$24K grant supports CU Boulder students, faculty food-literacy project
For decades in the post-World War II era, it’s fair to say that the diet of most Americans became less and less local. With innovations ranging from the interstate highway system to affordable home refrigeration and freezing systems, it simply became easier to eat food that came from a state — or even a country — far, far away.
But in the past decade, thanks to an overwhelming scientific consensus that global temperatures are rising, largely due to increased anthropogenic carbon in the atmosphere, “eating local” has come to be seen a way for average citizens to make a difference.
But when students in Veronica House’s “Food and Culture” writing course went around Boulder County to interview consumers, restaurateurs and farmers, they quickly discovered that “local” doesn’t mean the same thing to everyone.
“Some consumers think they are supporting ethical considerations such as worker or animal welfare, or a low carbon footprint,” says House, associate director for service learning and outreach and founder and chair of the Conference on Community Writing in the Program for Writing and Rhetoric at CU Boulder.
With that — and the 21st-century social-media environment — in mind, the students crafted a pithy marketing message to get conversations started: “Local: It’s about more than miles.”
And now, thanks to a $24,000 CU Boulder Outreach Award, House, her students, and two other faculty members, Assistant Professor of Environmental Studies Peter Newton and Phaedra C. Pezzullo, associate professor of communications and director of Boulder Talks!, will reach even farther into the community to increase “food literacy.”
“I can’t tell you the number of times I hear, even from foodies, ‘I can’t go to Sprouts or the farmers’ market because I can’t afford it. And I think, ‘Well, you can afford your data plan, your lattes, all these other things in life, a house with twice the square footage you need to live. It’s not that we can’t afford it. It’s that as a culture, we don’t prioritize food.’”
“Dig In! to Local Food” is a collaboration with The Shed: Boulder County Foodshed, a working board that seeks to educate the public about and encourage increased growth and consumption of local food. The Shed also tries to better understand the complexities and challenges faced by local farmers, discrepancies in what is meant by “local food,” why some residents can’t afford locally grown food, and why some people aren’t interested in eating local.
The project will feature an art contest for high-school students, workshops for the public, interviews with local farmers and creation of a map of local farms, organic farms and community-supported agriculture projects for the Boulder Farmer’s Market.
“Nineteen of 24 small-scale organic farms that opened in the last five years in Boulder County went under,” says House, founder of the award-winning Writing Initiative for Service and Engagement in the Program for Writing and Rhetoric. “Peter Newton’s students will conduct interviews with farmers who have made it, and who haven’t, to help government officials develop policies — what makes it difficult for them to farm?”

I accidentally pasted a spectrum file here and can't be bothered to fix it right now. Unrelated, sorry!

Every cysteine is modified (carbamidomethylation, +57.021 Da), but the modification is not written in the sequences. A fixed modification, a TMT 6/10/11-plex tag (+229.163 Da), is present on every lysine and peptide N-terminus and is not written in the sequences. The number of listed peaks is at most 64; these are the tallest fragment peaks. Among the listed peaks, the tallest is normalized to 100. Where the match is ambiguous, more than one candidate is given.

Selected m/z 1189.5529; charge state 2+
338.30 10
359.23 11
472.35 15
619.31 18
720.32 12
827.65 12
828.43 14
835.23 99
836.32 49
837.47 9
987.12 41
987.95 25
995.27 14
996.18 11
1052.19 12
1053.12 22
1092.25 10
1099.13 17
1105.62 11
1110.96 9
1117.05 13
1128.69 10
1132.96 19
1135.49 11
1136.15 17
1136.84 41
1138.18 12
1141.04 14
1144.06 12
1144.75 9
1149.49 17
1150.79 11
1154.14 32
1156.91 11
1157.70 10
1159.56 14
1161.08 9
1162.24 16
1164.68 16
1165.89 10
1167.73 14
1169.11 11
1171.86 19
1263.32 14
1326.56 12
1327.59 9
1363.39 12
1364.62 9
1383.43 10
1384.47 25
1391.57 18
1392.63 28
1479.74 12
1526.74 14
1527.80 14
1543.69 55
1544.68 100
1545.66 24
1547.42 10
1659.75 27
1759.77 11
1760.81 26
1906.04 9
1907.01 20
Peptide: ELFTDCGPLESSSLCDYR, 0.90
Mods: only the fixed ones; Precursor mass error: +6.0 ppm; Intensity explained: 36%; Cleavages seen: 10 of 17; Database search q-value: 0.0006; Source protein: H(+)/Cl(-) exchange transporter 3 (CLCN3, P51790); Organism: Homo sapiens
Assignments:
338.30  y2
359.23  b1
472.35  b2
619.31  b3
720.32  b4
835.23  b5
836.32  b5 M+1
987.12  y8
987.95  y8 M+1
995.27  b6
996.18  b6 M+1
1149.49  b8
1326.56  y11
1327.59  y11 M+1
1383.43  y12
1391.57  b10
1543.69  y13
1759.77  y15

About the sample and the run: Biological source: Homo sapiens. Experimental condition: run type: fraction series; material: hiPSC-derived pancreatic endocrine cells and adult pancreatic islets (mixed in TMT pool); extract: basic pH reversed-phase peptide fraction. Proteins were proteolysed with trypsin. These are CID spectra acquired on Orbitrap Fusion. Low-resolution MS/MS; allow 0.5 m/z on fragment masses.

On the underside of that furrow is a parallel problem: Why is it difficult for so many people — including many students — to afford locally grown food?
Brian Coppom, executive director of the Boulder County Farmers’ Markets, believes part of the answer is that many people simply do not place much value on food.
“I can’t tell you the number of times I hear, even from foodies, ‘I can’t go to Sprouts or the farmers’ market because I can’t afford it,” he says. “And I think, ‘Well, you can afford your data plan, your lattes, all these other things in life, a house with twice the square footage you need to live. It’s not that we can’t afford it. It’s that as a culture, we don’t prioritize food.”
House says the project will not just dig into such vexations, but will also point the way toward solutions.
“We acknowledge that local, healthy, organic food is often expensive. We are going to target people with workshops who might not be able to afford it and help figure out cost-effective ways to grow and can and preserve their own food,” she says.
It strikes many local-food advocates as strange, if not downright perverse, that an apple can cost more than a fast-food hamburger. House notes that large agribusiness concerns have powerful lobbies that can influence legislators to provide subsidies and that large-scale agriculture is typically mechanized and makes heavy use of chemicals.
“It’s expensive to farm on a small scale and organically because you have people doing the production, picking weeds and harvesting. You don’t have a huge pesticide sprayer,” she says. “But there are externalized costs to cheap food, including environmental destruction and public-health problems.”
Dig In! will not just benefit farmers and consumers, but also students.
“So often in classroom discussions, students can get away with positing unrealistic ideas. So it’s fantastic to see them going much deeper and hearing from someone in the community about the complexities of a problem,” she says.
Coppom, who serves with House on The Shed board, is thrilled at the collaborative approach of Dig In!
“So often universities, with the research and publications they do, are almost like exporters that don’t have ties with the community,” he says. “This is students and faculty at the university engaging in their own community. … And it actually brings the subject of food to an elevated status of being subject to intellectual discussion and inquiry.”